From the Blog
Brand strategy, perceived value, and why you could be charging more.
Brand vs. Rational
Let’s say that your child has come down with a cold, and so you find yourself at the local pharmacy. You’re presented with an array of options, but you can quickly distill those options down to two ultimate choices; generic or name brand? Assume even further that you’re a fairly well educated (and rational) human being who understands perfectly that these drugs are regulated by the FDA.
You know that the active ingredients in those medications are entirely the same, so why do you find yourself walking away with the more expensive Tylenol brand, rather than Walgreen’s generic product? It’s probably because somewhere you decided to believe that Tylenol works better, right? Well, you’re not alone. There are multiple studies published online that shed light on this irrational human behavior, and not just medicinal products.
Brand vs. Quality
As consumers, we have an incredibly difficult time objectifying quality when making purchase decisions. There are factors we use to deduce objective quality of a product, such as whether or not the product is capable of accomplishing a task or a goal. “Measurable and verifiable superiority”, according to some. But then again, our perceived quality of a product is always present.
Windows computers arguably perform the same necessary functions as Apple’s MacBook, sure there are differences, but you’ll be splitting hairs. This is when we start looking to other factors to tap in and help guide us. Perceived quality of product is when we start attributing our own personal preferences to the quality of a product. For example, if you identify as a creative, you may believe that Apple computers will empower you to excel at your discipline- amplifying your perceived quality of the product.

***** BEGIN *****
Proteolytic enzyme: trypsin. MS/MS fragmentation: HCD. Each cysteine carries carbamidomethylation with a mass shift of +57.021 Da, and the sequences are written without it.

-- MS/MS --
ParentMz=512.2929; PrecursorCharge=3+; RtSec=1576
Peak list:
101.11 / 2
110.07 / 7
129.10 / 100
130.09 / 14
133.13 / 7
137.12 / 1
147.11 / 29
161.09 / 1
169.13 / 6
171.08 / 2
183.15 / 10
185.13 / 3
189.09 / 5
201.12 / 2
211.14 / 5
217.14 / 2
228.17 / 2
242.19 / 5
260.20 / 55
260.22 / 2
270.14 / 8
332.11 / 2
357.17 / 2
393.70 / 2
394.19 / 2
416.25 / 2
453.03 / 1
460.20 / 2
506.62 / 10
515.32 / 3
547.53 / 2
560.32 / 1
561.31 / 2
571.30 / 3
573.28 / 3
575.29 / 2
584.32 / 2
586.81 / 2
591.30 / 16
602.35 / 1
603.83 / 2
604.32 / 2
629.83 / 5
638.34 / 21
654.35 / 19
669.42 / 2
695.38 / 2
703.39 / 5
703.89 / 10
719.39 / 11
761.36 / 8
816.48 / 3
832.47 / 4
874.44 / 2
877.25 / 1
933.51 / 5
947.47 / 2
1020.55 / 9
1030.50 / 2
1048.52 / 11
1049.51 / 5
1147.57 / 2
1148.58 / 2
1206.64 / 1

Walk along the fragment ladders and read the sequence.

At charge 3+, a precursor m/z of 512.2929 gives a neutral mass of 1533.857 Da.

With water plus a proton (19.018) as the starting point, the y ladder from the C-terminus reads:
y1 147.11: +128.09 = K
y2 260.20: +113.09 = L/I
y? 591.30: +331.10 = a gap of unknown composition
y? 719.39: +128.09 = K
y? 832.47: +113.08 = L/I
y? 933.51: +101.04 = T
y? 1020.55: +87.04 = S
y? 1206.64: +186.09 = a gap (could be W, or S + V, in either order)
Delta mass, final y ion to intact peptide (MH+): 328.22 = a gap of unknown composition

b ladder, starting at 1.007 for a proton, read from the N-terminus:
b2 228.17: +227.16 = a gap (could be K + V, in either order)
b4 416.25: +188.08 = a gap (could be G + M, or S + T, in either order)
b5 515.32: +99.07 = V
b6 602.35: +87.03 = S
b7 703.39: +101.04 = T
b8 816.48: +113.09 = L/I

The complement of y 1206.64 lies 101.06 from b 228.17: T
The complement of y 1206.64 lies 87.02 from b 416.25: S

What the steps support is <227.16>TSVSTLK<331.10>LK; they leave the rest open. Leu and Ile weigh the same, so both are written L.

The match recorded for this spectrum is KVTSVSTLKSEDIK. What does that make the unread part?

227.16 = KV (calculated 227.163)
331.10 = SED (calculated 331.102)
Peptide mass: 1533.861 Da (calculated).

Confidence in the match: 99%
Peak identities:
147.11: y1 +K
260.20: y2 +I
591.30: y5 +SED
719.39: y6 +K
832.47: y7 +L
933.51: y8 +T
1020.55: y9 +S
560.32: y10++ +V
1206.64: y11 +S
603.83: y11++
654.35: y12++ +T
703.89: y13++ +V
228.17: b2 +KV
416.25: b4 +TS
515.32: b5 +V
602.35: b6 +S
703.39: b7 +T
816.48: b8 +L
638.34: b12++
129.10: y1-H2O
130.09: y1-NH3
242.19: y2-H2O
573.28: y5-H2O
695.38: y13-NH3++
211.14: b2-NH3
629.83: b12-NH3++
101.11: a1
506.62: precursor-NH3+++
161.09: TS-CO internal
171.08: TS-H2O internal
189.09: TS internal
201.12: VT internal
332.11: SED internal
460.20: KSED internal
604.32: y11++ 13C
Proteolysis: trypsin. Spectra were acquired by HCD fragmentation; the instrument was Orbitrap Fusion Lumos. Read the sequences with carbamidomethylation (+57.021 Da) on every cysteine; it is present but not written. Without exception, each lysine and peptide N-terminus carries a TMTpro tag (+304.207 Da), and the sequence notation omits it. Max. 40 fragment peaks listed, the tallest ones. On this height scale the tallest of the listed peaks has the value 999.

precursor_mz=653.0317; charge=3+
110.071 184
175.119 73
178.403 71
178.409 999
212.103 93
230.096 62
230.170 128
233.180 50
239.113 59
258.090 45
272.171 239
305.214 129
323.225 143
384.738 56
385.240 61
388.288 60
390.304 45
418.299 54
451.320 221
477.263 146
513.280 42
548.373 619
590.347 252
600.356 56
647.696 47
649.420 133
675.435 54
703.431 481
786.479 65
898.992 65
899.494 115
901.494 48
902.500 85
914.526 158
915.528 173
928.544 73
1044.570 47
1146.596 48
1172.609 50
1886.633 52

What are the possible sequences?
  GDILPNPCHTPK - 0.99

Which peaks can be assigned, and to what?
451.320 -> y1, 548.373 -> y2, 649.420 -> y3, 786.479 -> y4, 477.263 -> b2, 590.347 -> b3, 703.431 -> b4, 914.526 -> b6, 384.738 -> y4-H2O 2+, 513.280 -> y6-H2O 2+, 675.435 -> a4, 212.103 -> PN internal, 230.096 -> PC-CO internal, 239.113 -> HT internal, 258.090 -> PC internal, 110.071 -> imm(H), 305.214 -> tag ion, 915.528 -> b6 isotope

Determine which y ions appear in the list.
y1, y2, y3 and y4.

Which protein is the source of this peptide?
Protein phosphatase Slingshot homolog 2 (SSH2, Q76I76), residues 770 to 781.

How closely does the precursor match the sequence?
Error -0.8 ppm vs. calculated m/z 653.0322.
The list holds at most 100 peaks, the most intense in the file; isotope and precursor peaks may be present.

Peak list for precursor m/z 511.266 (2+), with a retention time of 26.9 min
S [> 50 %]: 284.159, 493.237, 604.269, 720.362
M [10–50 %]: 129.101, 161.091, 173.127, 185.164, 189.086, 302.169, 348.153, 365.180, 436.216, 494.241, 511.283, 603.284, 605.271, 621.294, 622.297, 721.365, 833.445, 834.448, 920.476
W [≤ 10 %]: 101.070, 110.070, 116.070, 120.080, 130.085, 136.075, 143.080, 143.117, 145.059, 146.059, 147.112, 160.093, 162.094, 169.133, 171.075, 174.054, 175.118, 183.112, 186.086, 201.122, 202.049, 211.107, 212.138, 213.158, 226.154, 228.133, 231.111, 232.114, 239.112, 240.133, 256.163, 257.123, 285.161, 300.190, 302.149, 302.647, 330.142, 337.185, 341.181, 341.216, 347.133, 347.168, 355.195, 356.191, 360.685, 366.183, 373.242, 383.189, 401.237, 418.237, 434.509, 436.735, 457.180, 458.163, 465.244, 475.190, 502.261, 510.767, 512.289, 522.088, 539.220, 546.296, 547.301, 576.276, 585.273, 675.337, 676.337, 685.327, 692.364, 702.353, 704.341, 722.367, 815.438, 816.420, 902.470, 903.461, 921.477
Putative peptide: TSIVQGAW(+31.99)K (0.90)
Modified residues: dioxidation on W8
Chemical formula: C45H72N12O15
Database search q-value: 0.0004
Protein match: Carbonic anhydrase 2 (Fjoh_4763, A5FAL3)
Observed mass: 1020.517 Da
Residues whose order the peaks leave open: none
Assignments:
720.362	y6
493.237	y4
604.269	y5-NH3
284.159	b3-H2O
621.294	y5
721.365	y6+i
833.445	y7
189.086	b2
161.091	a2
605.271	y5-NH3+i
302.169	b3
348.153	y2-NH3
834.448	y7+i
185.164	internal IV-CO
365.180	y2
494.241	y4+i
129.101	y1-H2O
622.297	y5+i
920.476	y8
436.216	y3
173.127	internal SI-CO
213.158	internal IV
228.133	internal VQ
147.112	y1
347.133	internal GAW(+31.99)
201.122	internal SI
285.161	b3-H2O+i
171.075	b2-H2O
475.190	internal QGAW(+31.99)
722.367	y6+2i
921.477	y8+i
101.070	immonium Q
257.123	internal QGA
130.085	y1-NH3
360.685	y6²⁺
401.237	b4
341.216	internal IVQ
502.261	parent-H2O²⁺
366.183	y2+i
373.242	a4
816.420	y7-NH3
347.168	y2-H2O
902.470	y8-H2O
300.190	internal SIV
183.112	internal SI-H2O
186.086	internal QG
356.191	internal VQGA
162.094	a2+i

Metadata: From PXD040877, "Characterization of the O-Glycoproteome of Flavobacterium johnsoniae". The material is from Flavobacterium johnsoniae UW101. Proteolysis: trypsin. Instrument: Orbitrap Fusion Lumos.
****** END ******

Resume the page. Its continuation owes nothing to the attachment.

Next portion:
Brand vs. Price
Price is another external factor that we often use to discern value & quality. We typically think of price as a sacrifice we are making, whether it is strictly monetary or other costs such as time and psychological costs (stress). More often than not, we’re willing to pay more for convenience, in hopes of saving time. The price-quality consumer relationship affects us in other ways as well.
There is significant marketing research showing a correlation between the price of a product and the perceived quality of the product itself. A study by CalTech revealed that participants who were told they were drinking the $90 bottle of wine claimed it tasted much better than the $10 bottle of wine, even though the product was actually the exact same thing! However, studies have also shown that this relationship does not remain consistent within all industries and product categories. Categories where we don’t expect there to be much innovation or variation, such as paper towel or other household items, we look to price as an indicator of sacrifice only. However, when you’re considering a product in a category where innovation and variation is common, like consumer electronics, you’ll often use price functioning as an indicator of quality.
The Big Idea
A key component of good brand strategy is to recognize and identify the multitude of ways your customers are attributing value and quality to your products, and then build a strategy that gives your brand the competitive advantage.
Is your brand’s messaging or design providing your potential customer with intrinsic beliefs of quality and value?
Does your brand’s look and feel compliment the asking price of your product or service?
Would you benefit from charging more, and building a brand that customers will perceive as being higher quality?
At Deksia, these are the questions we devote our time to. Join the conversation today by scheduling a free 15 minute chat about your brand!